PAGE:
USPS dedicated its Alzheimer’s semipostal stamp Nov. 30 in Baltimore.
“The Postal Service is proud to issue this stamp today to help raise public awareness of Alzheimer’s,” said PMG Megan J. Brennan, who led the dedication ceremony. “Proceeds from its sale will help support urgently needed medical research into this incredibly debilitating disease.”
More than 5.3 million Americans age 65 or older are estimated to have Alzheimer’s, which destroys the minds of those affected and challenges family members and caregivers.
The dedication ceremony was held at Johns Hopkins Bayview Medical Center.
Participants included U.S. Rep. Elijah E. Cummings of Maryland; Dr. Marie A. Bernard, deputy director of the National Institute on Aging, which is part of the National Institutes of Health; Dr. Richard Bennett, president of the Bayview Medical Center; Dr. Constantine Lyketsos, director of Bayview’s Memory and Alzheimer’s Treatment Center; and Kathy Siggins, a Maryland resident who submitted the stamp suggestion.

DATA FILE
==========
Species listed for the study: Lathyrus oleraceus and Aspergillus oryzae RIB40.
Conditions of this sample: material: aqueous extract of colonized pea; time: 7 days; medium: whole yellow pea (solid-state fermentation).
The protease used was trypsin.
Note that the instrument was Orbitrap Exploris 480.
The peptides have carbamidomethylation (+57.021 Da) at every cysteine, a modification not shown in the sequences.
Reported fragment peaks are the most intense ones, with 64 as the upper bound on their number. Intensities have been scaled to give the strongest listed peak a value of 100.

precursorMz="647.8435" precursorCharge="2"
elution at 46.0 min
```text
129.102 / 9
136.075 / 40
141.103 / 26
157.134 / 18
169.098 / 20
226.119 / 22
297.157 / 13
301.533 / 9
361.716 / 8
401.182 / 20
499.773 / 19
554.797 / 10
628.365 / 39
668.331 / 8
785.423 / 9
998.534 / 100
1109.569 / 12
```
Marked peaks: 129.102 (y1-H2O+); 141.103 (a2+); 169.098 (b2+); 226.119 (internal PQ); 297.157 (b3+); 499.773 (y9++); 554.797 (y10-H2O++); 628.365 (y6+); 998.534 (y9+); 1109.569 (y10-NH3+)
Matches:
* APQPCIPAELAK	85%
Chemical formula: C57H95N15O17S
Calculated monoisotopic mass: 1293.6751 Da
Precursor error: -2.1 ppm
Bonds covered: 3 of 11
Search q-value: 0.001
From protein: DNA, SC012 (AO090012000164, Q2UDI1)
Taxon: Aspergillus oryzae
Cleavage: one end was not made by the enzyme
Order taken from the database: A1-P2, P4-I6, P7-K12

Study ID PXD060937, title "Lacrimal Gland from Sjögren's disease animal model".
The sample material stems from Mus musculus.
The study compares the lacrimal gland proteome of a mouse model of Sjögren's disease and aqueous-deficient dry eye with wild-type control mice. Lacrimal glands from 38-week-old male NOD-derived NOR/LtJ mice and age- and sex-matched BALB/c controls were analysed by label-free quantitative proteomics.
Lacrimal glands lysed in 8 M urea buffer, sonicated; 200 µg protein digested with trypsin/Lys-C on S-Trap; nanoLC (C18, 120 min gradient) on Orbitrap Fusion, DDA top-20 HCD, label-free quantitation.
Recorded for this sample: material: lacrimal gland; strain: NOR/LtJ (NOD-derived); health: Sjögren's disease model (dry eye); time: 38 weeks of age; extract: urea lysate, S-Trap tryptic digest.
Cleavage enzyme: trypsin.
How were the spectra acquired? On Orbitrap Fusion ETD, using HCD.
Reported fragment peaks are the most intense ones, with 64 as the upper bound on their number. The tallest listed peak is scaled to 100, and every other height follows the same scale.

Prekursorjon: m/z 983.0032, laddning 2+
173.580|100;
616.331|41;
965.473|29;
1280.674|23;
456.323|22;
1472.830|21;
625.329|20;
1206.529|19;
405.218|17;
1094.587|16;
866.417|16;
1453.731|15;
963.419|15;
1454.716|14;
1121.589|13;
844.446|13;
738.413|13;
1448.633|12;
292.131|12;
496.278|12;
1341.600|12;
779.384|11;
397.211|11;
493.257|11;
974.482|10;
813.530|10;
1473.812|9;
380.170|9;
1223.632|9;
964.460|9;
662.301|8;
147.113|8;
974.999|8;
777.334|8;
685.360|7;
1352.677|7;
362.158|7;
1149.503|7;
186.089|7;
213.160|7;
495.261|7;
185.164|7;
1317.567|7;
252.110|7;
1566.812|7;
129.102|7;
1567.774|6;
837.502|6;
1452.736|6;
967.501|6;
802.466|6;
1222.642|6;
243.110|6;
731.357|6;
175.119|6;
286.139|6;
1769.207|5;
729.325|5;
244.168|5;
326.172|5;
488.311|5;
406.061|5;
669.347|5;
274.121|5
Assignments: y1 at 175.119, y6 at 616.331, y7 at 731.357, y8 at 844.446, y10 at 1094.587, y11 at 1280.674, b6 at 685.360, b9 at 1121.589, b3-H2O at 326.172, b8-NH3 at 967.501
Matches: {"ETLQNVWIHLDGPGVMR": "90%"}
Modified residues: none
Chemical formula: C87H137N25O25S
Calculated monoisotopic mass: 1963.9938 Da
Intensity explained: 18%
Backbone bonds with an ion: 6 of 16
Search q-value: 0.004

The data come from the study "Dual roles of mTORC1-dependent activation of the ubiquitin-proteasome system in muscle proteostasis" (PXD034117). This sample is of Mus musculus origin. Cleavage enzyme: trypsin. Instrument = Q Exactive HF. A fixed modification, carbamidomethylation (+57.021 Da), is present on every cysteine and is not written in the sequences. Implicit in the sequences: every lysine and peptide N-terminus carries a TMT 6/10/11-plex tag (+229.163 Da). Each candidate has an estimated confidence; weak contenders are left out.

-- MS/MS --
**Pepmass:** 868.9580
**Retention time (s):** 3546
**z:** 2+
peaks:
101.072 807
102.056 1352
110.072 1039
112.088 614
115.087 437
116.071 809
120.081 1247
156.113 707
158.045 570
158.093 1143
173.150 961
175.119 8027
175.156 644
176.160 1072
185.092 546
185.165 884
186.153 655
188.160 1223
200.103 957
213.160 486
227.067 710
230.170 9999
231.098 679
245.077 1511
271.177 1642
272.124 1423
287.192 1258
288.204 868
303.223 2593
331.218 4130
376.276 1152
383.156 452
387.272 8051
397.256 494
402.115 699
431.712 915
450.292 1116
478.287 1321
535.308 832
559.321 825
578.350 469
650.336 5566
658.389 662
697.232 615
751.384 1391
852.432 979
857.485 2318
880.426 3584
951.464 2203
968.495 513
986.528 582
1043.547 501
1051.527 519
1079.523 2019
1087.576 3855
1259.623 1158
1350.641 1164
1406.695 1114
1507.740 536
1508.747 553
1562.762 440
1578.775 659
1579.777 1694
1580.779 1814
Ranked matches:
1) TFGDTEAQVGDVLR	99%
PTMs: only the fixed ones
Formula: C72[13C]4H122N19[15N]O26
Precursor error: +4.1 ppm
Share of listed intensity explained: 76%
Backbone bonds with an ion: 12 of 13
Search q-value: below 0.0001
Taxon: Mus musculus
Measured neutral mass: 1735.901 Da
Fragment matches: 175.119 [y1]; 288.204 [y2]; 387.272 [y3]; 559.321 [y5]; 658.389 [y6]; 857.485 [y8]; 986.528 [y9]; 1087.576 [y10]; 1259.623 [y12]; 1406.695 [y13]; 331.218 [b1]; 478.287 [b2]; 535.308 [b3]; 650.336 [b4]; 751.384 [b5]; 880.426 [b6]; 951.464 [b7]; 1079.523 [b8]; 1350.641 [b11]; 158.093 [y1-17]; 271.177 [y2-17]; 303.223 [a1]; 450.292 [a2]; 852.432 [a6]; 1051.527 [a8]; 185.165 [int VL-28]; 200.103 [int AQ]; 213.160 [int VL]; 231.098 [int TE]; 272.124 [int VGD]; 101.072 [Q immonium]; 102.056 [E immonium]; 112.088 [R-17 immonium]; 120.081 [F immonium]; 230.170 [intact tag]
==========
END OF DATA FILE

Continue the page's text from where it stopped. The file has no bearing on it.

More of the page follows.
The Postal Service’s Facebook page has a video recording of the ceremony that employees can watch on their own time.
The price of the Alzheimer’s semipostal stamp includes the First-Class Mail single-piece postage rate in effect at the time of purchase, plus an amount to fund Alzheimer’s research.
By law, revenue from sales of the Alzheimer’s semipostal stamp — minus the postage paid and the reimbursement of reasonable costs incurred by the Postal Service — will be distributed to the National Institutes of Health, which is part of the U.S. Department of Health and Human Services.